Transparency, Openness, and Our 2020 Financials

Every year, as required by U.S. federal law for 501(c)(3) nonprofits, the Tor Project completes a Form 990, and as required by contractual obligations and state regulations, an independent audit of our financial statements. After completing standard audits for 2019-2020,* our federal tax filings and audit are both now available. We upload all of our tax documents and publish a blog post about these documents in order to be transparent.

Transparency for a privacy project is not a contradiction: privacy is about choice, and we choose to be transparent in order to build trust and a stronger community. In this post, we aim to be very clear about where the Tor Project’s money comes from and what we do with it. This is how we operate in all aspects of our work: we show you all of our projects, in source code, and in periodic project and team reports, and in collaborations with researchers who help assess and improve Tor. Transparency also means being clear about our values, promises, and priorities as laid out in our social contract.

This year’s version of the financial transparency post is a bit different than past iterations: we hope that by expanding each subsection of this post and adding more detail, you will have an even better understanding of the Tor Project’s funding, and that you will be able to read the audit and Form 990 documents on your own should you have more questions.

*Reminder: We no longer tie our tax filings and our audits to the calendar year; instead our fiscal years run from July through June. We made this change in 2017 because following the calendar year meant that our fiscal years were ending right in the middle of fundraising season (December), making it harder to plan budgets.

Fiscal Year 2019-2020 Summary

The last few years have been bumpy financially for the Tor Project, but at the end of 2019 and beginning of 2020, we began stabilizing. You helped make this possible by contributing to an incredibly successful 2019 year-end campaign, raising more funds than we ever had before during a year-end campaign up to that point. We were looking towards rebuilding our reserves after having to use them to cover expenses in 2017 and 2018.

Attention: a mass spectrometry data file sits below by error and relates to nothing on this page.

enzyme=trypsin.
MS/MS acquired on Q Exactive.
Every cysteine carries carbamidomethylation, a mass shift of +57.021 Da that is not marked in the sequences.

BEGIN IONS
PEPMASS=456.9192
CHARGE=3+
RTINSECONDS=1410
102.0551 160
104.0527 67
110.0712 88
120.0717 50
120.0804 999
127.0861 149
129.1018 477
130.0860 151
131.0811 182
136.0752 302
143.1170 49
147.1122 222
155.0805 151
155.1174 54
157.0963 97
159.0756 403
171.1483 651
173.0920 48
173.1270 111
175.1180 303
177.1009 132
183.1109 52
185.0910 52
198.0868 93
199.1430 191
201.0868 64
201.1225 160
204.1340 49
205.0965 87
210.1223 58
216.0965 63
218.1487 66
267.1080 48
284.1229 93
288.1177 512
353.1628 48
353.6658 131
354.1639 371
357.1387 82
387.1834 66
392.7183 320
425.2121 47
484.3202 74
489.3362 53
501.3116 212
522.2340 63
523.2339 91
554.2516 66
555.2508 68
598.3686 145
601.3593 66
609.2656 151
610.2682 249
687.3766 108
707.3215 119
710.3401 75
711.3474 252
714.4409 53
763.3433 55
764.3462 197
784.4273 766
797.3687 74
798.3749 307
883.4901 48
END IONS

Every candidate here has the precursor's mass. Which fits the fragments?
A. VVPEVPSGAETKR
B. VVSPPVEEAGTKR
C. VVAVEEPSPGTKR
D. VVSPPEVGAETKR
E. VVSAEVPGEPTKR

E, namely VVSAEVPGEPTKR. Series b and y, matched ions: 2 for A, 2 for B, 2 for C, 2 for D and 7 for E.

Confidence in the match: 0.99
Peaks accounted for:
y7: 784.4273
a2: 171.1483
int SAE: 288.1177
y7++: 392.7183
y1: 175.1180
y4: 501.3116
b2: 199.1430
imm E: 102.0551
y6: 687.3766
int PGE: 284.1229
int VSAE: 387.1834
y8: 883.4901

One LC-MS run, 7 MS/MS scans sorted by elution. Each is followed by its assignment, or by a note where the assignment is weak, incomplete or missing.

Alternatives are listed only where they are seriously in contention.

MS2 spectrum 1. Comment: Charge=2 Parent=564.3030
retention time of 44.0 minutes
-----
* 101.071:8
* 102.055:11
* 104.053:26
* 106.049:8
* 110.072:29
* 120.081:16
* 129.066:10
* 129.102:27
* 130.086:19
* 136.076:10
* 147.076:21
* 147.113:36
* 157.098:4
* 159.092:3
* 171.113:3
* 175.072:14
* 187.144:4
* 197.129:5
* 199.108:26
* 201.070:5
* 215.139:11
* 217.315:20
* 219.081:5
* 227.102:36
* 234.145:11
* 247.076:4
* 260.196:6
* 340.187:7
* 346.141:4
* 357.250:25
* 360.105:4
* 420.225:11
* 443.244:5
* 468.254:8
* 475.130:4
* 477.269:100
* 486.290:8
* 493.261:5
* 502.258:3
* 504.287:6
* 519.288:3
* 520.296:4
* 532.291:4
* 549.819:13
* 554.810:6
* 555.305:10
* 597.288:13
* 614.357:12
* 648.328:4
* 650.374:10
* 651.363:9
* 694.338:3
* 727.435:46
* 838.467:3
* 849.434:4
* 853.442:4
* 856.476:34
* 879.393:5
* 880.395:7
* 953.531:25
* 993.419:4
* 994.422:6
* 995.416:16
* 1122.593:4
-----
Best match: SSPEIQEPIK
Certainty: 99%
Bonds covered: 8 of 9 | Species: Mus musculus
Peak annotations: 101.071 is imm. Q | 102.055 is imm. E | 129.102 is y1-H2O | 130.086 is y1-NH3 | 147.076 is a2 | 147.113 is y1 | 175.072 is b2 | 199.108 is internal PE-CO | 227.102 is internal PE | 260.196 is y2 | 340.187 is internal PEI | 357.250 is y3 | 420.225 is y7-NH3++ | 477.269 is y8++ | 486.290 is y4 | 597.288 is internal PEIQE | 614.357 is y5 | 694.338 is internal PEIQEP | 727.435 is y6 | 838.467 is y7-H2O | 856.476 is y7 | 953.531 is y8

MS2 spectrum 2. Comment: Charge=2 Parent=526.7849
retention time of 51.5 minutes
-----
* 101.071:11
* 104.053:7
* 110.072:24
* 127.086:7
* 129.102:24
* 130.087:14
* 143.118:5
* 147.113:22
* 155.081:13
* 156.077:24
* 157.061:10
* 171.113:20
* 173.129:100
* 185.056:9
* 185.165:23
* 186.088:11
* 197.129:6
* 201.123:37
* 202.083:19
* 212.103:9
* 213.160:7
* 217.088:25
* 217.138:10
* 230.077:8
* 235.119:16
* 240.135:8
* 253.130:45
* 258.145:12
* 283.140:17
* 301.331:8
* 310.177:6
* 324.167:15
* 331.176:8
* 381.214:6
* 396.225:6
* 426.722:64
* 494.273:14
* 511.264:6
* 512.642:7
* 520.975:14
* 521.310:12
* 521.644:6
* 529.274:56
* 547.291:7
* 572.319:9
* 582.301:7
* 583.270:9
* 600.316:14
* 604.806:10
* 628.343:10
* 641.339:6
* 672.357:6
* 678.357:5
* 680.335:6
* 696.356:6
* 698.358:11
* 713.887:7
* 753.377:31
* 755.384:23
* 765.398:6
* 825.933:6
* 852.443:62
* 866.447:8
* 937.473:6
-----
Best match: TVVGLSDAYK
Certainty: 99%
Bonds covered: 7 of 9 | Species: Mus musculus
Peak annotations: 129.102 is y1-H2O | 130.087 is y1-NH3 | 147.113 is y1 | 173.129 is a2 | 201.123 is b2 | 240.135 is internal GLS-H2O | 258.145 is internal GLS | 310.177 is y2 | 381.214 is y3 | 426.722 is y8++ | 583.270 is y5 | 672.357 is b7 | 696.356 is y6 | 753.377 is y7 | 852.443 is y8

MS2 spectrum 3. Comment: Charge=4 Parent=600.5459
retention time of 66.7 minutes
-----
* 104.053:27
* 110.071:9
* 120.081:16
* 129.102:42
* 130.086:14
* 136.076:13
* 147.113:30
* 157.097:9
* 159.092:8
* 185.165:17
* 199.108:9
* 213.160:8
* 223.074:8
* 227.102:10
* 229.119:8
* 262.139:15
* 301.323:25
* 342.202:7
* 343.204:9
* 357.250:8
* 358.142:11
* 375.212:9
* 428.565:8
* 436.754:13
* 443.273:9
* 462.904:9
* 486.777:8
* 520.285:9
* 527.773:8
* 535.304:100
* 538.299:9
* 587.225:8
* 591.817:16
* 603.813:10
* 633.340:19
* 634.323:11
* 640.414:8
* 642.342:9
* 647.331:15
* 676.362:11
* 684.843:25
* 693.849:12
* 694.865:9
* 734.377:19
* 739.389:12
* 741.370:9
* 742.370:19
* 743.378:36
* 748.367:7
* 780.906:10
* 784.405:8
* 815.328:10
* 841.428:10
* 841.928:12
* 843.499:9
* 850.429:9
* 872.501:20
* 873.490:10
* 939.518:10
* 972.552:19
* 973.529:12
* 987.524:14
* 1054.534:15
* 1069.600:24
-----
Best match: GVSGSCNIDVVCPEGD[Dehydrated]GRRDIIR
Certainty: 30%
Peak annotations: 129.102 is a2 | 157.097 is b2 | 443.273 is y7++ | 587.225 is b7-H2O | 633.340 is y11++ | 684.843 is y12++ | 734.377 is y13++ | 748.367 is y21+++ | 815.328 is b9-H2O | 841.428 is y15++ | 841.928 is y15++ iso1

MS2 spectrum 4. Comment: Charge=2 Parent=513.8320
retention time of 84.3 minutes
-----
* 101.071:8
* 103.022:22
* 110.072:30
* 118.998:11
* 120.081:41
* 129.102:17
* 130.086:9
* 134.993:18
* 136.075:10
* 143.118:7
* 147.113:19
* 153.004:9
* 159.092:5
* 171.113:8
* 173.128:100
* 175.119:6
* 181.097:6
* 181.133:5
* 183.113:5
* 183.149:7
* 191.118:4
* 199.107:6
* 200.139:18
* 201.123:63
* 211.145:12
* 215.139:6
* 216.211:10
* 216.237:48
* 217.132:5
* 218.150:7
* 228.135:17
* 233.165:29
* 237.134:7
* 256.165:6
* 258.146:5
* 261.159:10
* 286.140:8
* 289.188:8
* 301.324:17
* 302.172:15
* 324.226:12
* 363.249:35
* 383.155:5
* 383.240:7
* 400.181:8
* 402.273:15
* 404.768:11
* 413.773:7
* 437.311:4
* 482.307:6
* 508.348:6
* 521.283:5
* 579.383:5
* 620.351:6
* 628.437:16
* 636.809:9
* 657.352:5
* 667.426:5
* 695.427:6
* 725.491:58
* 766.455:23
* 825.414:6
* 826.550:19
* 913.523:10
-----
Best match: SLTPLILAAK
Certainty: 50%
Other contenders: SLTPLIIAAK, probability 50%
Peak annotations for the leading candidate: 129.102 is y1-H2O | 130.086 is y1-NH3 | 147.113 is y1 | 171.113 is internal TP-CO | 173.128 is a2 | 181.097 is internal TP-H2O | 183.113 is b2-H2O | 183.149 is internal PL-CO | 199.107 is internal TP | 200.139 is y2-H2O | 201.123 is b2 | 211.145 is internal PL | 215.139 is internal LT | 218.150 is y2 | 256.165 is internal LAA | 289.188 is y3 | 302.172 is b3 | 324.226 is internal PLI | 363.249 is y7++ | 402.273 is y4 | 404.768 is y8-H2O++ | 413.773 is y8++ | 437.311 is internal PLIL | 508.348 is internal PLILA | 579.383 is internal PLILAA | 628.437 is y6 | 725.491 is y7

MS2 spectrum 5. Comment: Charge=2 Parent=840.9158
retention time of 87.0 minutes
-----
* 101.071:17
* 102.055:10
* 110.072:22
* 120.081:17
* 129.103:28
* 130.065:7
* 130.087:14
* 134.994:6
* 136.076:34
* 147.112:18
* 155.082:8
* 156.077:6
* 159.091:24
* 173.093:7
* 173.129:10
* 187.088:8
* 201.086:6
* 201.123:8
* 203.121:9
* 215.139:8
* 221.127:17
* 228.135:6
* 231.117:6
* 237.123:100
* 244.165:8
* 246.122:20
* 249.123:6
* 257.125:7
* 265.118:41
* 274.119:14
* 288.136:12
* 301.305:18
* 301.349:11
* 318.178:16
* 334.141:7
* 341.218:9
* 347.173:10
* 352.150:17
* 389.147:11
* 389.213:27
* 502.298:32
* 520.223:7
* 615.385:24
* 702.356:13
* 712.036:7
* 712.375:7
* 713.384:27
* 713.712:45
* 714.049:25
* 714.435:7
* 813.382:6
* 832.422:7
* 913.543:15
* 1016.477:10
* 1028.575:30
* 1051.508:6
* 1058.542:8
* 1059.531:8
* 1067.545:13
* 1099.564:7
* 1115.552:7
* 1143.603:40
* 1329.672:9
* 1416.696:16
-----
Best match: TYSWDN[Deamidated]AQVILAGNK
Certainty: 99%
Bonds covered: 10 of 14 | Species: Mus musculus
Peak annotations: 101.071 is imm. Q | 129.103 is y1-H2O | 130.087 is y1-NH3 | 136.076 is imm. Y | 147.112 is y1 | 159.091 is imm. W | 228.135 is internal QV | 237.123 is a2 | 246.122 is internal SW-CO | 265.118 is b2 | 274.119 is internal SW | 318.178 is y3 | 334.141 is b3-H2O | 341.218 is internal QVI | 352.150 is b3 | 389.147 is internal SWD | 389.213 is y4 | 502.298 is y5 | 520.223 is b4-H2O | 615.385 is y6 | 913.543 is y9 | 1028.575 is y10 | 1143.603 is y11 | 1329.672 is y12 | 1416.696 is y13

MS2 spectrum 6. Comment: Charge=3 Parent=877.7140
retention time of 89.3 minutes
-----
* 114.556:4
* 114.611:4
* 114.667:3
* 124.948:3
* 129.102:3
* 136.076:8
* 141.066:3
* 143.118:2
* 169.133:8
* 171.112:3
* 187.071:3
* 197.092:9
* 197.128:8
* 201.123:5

Then, of course, the COVID-19 pandemic changed the world. Individual donations took a drastic downturn, events (where we raise donations at booths) were canceled for the rest of the year, and foundations shifted their funding strategies to stabilize their current grantees. Some foundations even completely halted their giving for the year. 

Despite all of these challenges, we ended the financial year (June 2020) in a stable place.

Revenue & Support

Tor’s total revenue and support in fiscal year 2019-2020 was a bit under $4.9 million. Take a look at page two of the audit:

Screenshot showing the Tor Project Revenue and Support for fiscal year 2019-2020

You can see that “Revenue and Support” is broken into five different categories in the audit documents: most categories are more or less self-explanatory, but let’s talk about in-kind contributions. In-kind contributions are donated services or goods--like translation completed by volunteers, website hosting, donated hardware, and contributed patches. This year, we counted $450,705 in donated services: that’s 2,490 hours of software development, 1,203,719 words translated, and roughly $96K in cloud hosting services. Clearly, Tor would not be possible without you. Thank you!